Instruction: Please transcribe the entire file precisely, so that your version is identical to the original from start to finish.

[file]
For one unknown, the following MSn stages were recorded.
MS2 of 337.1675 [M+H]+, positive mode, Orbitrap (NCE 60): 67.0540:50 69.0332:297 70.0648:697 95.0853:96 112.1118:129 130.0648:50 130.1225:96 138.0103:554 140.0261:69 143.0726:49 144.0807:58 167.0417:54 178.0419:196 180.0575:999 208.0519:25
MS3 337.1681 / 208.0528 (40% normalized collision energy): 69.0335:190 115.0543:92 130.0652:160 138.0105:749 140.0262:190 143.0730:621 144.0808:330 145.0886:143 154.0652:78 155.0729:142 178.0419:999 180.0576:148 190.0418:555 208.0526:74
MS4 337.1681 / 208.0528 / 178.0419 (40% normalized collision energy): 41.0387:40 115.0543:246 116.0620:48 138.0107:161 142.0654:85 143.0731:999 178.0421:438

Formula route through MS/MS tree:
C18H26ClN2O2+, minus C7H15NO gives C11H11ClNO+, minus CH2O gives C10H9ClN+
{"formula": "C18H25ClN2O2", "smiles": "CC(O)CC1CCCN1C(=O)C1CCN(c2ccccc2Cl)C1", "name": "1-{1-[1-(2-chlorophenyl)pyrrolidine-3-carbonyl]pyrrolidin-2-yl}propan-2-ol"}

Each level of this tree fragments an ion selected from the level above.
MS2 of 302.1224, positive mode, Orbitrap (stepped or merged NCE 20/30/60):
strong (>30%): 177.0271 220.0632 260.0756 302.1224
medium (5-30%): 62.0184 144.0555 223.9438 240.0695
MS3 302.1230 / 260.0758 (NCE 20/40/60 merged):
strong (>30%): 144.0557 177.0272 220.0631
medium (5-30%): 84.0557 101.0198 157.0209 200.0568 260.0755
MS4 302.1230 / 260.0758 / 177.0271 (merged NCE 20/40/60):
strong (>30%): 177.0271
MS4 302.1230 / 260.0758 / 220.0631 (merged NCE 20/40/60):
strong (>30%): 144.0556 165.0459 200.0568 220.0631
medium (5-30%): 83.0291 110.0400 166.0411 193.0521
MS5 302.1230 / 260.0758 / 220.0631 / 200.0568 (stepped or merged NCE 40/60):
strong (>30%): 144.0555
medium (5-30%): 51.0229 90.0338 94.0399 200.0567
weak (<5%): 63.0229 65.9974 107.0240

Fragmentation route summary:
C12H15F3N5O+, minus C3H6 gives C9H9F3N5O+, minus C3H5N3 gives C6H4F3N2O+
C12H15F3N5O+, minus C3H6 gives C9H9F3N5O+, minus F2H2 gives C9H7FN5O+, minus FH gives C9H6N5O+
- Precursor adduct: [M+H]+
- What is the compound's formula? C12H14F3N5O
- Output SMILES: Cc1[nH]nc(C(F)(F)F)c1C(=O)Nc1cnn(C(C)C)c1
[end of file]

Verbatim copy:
For one unknown, the following MSn stages were recorded.
MS2 of 337.1675 [M+H]+, positive mode, Orbitrap (NCE 60): 67.0540:50 69.0332:297 70.0648:697 95.0853:96 112.1118:129 130.0648:50 130.1225:96 138.0103:554 140.0261:69 143.0726:49 144.0807:58 167.0417:54 178.0419:196 180.0575:999 208.0519:25
MS3 337.1681 / 208.0528 (40% normalized collision energy): 69.0335:190 115.0543:92 130.0652:160 138.0105:749 140.0262:190 143.0730:621 144.0808:330 145.0886:143 154.0652:78 155.0729:142 178.0419:999 180.0576:148 190.0418:555 208.0526:74
MS4 337.1681 / 208.0528 / 178.0419 (40% normalized collision energy): 41.0387:40 115.0543:246 116.0620:48 138.0107:161 142.0654:85 143.0731:999 178.0421:438

Formula route through MS/MS tree:
C18H26ClN2O2+, minus C7H15NO gives C11H11ClNO+, minus CH2O gives C10H9ClN+
{"formula": "C18H25ClN2O2", "smiles": "CC(O)CC1CCCN1C(=O)C1CCN(c2ccccc2Cl)C1", "name": "1-{1-[1-(2-chlorophenyl)pyrrolidine-3-carbonyl]pyrrolidin-2-yl}propan-2-ol"}

Each level of this tree fragments an ion selected from the level above.
MS2 of 302.1224, positive mode, Orbitrap (stepped or merged NCE 20/30/60):
strong (>30%): 177.0271 220.0632 260.0756 302.1224
medium (5-30%): 62.0184 144.0555 223.9438 240.0695
MS3 302.1230 / 260.0758 (NCE 20/40/60 merged):
strong (>30%): 144.0557 177.0272 220.0631
medium (5-30%): 84.0557 101.0198 157.0209 200.0568 260.0755
MS4 302.1230 / 260.0758 / 177.0271 (merged NCE 20/40/60):
strong (>30%): 177.0271
MS4 302.1230 / 260.0758 / 220.0631 (merged NCE 20/40/60):
strong (>30%): 144.0556 165.0459 200.0568 220.0631
medium (5-30%): 83.0291 110.0400 166.0411 193.0521
MS5 302.1230 / 260.0758 / 220.0631 / 200.0568 (stepped or merged NCE 40/60):
strong (>30%): 144.0555
medium (5-30%): 51.0229 90.0338 94.0399 200.0567
weak (<5%): 63.0229 65.9974 107.0240

Fragmentation route summary:
C12H15F3N5O+, minus C3H6 gives C9H9F3N5O+, minus C3H5N3 gives C6H4F3N2O+
C12H15F3N5O+, minus C3H6 gives C9H9F3N5O+, minus F2H2 gives C9H7FN5O+, minus FH gives C9H6N5O+
- Precursor adduct: [M+H]+
- What is the compound's formula? C12H14F3N5O
- Output SMILES: Cc1[nH]nc(C(F)(F)F)c1C(=O)Nc1cnn(C(C)C)c1